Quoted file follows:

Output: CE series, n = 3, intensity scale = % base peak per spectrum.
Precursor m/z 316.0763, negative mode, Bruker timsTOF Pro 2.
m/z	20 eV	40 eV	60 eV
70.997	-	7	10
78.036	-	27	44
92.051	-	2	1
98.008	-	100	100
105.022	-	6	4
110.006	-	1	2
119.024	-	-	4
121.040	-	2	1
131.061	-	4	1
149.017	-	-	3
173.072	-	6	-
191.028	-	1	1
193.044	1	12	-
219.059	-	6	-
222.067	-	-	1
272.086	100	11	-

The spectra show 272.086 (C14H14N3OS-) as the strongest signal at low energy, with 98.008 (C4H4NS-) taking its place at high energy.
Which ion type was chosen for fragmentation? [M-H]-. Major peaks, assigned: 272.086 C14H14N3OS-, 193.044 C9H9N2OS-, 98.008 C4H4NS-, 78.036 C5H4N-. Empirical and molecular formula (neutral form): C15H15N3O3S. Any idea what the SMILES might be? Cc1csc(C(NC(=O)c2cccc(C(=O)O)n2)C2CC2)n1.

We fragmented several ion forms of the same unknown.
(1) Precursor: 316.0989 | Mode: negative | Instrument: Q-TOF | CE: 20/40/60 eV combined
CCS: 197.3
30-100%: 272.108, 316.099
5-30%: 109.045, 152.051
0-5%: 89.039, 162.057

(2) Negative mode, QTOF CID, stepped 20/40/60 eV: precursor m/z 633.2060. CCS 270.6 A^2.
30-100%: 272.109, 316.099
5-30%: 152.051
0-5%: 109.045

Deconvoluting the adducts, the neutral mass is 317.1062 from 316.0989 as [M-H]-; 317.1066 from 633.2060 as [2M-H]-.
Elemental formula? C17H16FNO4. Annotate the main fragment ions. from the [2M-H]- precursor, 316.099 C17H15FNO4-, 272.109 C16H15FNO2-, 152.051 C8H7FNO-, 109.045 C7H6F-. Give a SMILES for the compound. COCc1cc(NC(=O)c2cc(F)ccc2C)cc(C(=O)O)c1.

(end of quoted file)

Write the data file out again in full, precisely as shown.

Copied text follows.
Output: CE series, n = 3, intensity scale = % base peak per spectrum.
Precursor m/z 316.0763, negative mode, Bruker timsTOF Pro 2.
m/z	20 eV	40 eV	60 eV
70.997	-	7	10
78.036	-	27	44
92.051	-	2	1
98.008	-	100	100
105.022	-	6	4
110.006	-	1	2
119.024	-	-	4
121.040	-	2	1
131.061	-	4	1
149.017	-	-	3
173.072	-	6	-
191.028	-	1	1
193.044	1	12	-
219.059	-	6	-
222.067	-	-	1
272.086	100	11	-

The spectra show 272.086 (C14H14N3OS-) as the strongest signal at low energy, with 98.008 (C4H4NS-) taking its place at high energy.
Which ion type was chosen for fragmentation? [M-H]-. Major peaks, assigned: 272.086 C14H14N3OS-, 193.044 C9H9N2OS-, 98.008 C4H4NS-, 78.036 C5H4N-. Empirical and molecular formula (neutral form): C15H15N3O3S. Any idea what the SMILES might be? Cc1csc(C(NC(=O)c2cccc(C(=O)O)n2)C2CC2)n1.

We fragmented several ion forms of the same unknown.
(1) Precursor: 316.0989 | Mode: negative | Instrument: Q-TOF | CE: 20/40/60 eV combined
CCS: 197.3
30-100%: 272.108, 316.099
5-30%: 109.045, 152.051
0-5%: 89.039, 162.057

(2) Negative mode, QTOF CID, stepped 20/40/60 eV: precursor m/z 633.2060. CCS 270.6 A^2.
30-100%: 272.109, 316.099
5-30%: 152.051
0-5%: 109.045

Deconvoluting the adducts, the neutral mass is 317.1062 from 316.0989 as [M-H]-; 317.1066 from 633.2060 as [2M-H]-.
Elemental formula? C17H16FNO4. Annotate the main fragment ions. from the [2M-H]- precursor, 316.099 C17H15FNO4-, 272.109 C16H15FNO2-, 152.051 C8H7FNO-, 109.045 C7H6F-. Give a SMILES for the compound. COCc1cc(NC(=O)c2cc(F)ccc2C)cc(C(=O)O)c1.